By the way, just at first glance, is my intent clear here? What am I doing? Modern business apps. use collections all the time. They’re essential to doing any serious development. But why would I have to do this, if strong, static types are supposed to help someone see exactly what my intent is? In fact a lot of functions within .Net and Java have been like this (for .Net up until Version 2.0). They input and return objects of type Object, because the designers wanted them to be generic. There was no way they could anticipate all of the different types that programmers would want to use and receive. Object is at the top of the class hierarchy, so it’s a safe bet. But what does this do for the programmer? Not much. Not even a compiler could catch a type mismatch in this case. The error would not be caught until the program was run. Even in the days when the C language was popular, library functions often took parameters or returned a value of type void *, because there was no way to anticipate what a caller would pass in, or what type would be returned.
Say I was unfamiliar with this collection, but I knew I needed to fetch values out of it. I wouldn’t know how the values were put in there, because I hadn’t looked at that code yet. So I fetch out Objects. What can I do with them? There a couple ways I could figure this out. I could go to the source code where these objects were inserted, and see what type they are. Or, I could run the code in a debugger and inspect what types I’m getting. How is this different from using a dynamic language? It’s not. I would use the same techniques to figure out what type(s) are in the collection.
In the case of the .Net code I am either forced to type cast what I get out of Hashtable to the type I need, or I suppose I could’ve subclassed Hashtable, and created my own type-specific accessors. Do I like extra overhead? No! This is the downside of static typing–inflexibility in library functions. Let’s take a look at the same functionality in Smalltalk, a dynamic language, using a Dictionary container (the equivalent of Hashtable in .Net):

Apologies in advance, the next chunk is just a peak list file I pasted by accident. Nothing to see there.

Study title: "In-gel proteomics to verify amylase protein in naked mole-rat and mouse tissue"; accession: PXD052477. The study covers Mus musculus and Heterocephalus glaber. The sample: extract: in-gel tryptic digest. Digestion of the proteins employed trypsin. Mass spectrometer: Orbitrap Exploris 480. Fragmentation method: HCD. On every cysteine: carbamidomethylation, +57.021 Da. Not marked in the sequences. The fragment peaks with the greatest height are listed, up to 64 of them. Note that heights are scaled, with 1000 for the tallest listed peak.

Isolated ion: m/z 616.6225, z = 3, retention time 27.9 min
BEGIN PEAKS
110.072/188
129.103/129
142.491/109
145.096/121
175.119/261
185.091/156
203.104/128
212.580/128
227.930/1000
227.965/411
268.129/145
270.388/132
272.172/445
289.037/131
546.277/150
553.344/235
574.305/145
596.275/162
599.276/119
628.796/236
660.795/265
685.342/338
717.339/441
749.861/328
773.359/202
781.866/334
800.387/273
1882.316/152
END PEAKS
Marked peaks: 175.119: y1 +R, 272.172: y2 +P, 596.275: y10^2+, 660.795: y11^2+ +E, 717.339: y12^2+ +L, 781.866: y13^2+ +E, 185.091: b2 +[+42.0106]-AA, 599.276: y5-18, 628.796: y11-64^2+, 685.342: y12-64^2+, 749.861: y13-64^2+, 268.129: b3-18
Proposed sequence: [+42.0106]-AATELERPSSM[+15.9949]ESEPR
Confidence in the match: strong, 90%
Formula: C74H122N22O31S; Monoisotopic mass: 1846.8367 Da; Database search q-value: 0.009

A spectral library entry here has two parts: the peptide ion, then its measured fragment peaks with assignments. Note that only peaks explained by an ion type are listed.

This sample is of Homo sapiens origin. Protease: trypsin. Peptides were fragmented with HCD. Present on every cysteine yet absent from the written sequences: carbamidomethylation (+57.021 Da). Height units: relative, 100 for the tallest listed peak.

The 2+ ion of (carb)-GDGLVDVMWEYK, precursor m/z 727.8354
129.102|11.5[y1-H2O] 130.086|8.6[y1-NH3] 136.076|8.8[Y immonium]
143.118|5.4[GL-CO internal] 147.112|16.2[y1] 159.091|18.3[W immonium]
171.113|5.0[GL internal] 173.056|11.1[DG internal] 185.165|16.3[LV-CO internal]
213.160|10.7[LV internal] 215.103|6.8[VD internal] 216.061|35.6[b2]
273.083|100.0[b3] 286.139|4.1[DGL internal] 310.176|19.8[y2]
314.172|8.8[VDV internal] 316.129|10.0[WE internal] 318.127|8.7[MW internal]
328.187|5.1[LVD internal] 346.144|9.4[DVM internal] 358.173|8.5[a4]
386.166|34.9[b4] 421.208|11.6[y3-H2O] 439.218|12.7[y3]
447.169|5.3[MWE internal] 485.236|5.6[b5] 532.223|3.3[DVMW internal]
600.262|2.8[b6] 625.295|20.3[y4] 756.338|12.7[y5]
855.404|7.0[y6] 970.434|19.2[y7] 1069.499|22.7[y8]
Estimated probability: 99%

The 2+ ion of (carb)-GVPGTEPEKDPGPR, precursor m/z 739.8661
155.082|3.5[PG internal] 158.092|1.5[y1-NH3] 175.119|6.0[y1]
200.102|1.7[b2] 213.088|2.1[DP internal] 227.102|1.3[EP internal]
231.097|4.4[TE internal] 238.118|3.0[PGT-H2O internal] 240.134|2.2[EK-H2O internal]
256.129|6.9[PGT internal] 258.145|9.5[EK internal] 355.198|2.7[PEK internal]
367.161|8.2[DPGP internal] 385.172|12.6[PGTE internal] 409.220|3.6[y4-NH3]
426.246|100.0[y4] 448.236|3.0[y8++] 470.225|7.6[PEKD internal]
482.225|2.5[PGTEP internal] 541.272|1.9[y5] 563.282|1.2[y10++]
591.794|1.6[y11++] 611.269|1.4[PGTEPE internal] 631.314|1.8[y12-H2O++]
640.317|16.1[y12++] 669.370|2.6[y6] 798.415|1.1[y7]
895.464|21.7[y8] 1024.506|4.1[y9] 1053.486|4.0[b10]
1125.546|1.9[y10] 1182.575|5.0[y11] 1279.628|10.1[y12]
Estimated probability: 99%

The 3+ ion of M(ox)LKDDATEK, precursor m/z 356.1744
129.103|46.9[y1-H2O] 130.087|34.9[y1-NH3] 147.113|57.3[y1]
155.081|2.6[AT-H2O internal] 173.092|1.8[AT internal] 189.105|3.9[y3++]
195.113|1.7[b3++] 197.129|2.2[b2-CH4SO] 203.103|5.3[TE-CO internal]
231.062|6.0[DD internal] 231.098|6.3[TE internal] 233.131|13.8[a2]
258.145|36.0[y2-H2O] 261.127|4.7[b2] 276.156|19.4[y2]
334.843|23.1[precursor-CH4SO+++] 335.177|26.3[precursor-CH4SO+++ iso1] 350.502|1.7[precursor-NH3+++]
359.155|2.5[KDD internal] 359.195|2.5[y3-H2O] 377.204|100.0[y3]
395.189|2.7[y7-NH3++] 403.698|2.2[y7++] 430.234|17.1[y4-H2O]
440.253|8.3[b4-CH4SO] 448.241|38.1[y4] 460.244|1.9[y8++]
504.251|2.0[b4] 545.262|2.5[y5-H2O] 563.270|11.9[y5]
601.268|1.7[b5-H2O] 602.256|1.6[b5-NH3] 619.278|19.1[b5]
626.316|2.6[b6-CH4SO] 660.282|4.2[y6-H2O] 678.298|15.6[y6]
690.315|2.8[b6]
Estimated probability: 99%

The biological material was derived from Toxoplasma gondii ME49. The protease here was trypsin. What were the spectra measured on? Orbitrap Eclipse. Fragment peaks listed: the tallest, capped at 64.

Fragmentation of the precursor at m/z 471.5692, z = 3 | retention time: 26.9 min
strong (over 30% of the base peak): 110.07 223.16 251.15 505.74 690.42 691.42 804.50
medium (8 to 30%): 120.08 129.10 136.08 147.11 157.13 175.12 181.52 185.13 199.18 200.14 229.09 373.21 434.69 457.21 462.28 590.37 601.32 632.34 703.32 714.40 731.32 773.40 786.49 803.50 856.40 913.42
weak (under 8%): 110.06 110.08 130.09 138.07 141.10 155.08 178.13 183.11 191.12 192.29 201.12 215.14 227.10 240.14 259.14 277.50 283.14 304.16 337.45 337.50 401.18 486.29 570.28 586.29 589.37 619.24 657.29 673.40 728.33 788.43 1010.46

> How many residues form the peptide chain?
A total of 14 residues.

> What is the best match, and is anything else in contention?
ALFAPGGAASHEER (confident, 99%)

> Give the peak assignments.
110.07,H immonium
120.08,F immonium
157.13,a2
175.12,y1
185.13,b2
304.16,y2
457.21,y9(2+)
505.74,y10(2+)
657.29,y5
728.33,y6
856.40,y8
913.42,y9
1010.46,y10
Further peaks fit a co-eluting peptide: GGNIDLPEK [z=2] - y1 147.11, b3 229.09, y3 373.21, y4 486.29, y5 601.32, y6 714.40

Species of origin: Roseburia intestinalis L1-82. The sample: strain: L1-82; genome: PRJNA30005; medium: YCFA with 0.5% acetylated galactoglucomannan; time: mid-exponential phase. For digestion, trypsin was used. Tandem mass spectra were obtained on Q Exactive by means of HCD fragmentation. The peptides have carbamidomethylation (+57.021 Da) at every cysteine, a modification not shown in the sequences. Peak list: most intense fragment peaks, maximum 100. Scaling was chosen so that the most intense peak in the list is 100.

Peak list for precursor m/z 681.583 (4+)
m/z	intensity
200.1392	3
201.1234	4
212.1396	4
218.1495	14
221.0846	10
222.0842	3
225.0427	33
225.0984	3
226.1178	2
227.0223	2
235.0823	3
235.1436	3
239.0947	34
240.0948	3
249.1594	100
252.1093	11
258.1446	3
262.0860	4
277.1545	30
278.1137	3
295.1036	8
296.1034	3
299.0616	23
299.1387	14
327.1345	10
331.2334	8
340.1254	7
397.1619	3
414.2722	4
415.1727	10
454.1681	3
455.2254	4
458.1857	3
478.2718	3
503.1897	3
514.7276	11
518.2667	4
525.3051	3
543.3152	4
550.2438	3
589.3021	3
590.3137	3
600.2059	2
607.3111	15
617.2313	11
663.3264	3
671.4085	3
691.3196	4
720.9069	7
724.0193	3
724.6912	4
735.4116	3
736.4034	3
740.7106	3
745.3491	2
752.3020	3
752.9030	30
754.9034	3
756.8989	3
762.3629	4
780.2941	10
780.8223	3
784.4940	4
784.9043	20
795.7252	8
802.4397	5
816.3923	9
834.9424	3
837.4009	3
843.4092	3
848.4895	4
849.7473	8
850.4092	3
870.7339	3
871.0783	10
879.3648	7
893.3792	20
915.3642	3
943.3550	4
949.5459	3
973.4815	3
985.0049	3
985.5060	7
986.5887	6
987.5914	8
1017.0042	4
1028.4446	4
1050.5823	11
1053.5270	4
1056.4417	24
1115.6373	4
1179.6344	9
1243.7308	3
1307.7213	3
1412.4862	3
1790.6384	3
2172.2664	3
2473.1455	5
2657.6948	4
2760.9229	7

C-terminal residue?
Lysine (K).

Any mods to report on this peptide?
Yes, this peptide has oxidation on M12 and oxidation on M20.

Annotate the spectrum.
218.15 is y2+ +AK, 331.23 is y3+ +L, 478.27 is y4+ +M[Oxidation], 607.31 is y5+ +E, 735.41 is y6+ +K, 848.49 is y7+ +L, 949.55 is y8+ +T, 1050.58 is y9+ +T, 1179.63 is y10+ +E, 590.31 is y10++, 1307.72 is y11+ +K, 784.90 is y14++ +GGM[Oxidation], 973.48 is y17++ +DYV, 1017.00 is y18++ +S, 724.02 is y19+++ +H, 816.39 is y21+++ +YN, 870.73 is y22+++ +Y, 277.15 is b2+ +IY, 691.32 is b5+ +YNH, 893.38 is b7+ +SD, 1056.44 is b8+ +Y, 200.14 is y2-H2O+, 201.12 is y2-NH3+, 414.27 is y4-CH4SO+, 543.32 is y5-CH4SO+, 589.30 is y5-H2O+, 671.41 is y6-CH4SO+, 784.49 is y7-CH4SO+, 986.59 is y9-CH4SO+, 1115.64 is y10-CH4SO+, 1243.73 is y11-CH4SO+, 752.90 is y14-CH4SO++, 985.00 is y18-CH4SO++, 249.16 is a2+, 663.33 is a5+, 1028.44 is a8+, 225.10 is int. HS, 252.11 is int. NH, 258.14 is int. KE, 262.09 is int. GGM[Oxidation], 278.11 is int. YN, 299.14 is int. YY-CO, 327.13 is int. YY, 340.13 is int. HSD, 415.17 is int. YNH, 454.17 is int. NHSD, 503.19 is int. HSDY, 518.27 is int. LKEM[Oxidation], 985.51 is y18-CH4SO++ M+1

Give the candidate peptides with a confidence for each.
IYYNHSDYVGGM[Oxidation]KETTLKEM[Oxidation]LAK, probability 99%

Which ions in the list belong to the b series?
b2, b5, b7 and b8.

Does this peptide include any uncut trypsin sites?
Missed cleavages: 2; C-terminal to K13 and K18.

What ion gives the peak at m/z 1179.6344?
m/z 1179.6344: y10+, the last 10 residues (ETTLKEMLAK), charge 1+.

^(deptClassAssociations at: deptSymbol)
I don’t know about you, but this looks clearer to me; less cruft. The one part that’s probably unclear to those unfamiliar with Smalltalk is that the “includes:” method is doing a test of whether the array includes empClassSymbol. I was able to get this clarity because of the dynamic nature of the language. I don’t have to type cast because all variables are just references to objects. The references pay no attention to the type they’re referencing. I can put an array into a Dictionary and get that same array back out when I access it.
Hacknot asks a question here, but then backs away from exploring the answer:
What about Python’s other dynamic feature, runtime code modification. Can it result in a reduction in code volume of 80 to 90 percent? I find this impossible to assess, as I have insufficient familiarity with self-modifying code. But I might mention that this lack of experience is quite intentional. Even when I find myself using a language that permits runtime code modification, it is a feature I am loathe to use for it seems to me to hold great potential for producing a code base that is hard to understand, and therefore difficult to debug and maintain. Additionally, there is significant cognitive complexity that goes along with dynamically modifying code, not unlike the intrinsic difficulty that accompanies multi-threaded code. In my view, this level of complexity is to be avoided if possible.
I think all he’d have to do is take a look at a framework that generates its own code at runtime, like Rails, and then see how little code the developer has to write to see that perhaps runtime code generation/modification is a good thing.
He equates “runtime code modification” to “self-modifying code”, and misses the point. He then says, “It’s too scary, so I won’t go there.” This is just my opinion, but I think it’s this sort of attitude which eventually leads to permanent unemployment among developers like him. The fact that he thinks multithreading is scary as well, and should therefore be avoided, only reinforces this point. Multithreading is increasingly becoming an issue that developers must deal with, because CPU cores are reaching a speed limit. The only way program speed can be increased is by multithreading. It’s just a matter of how it will be achieved. I personally don’t employ multithreading at the drop of a hat either, but I use it where I think it’s necessary.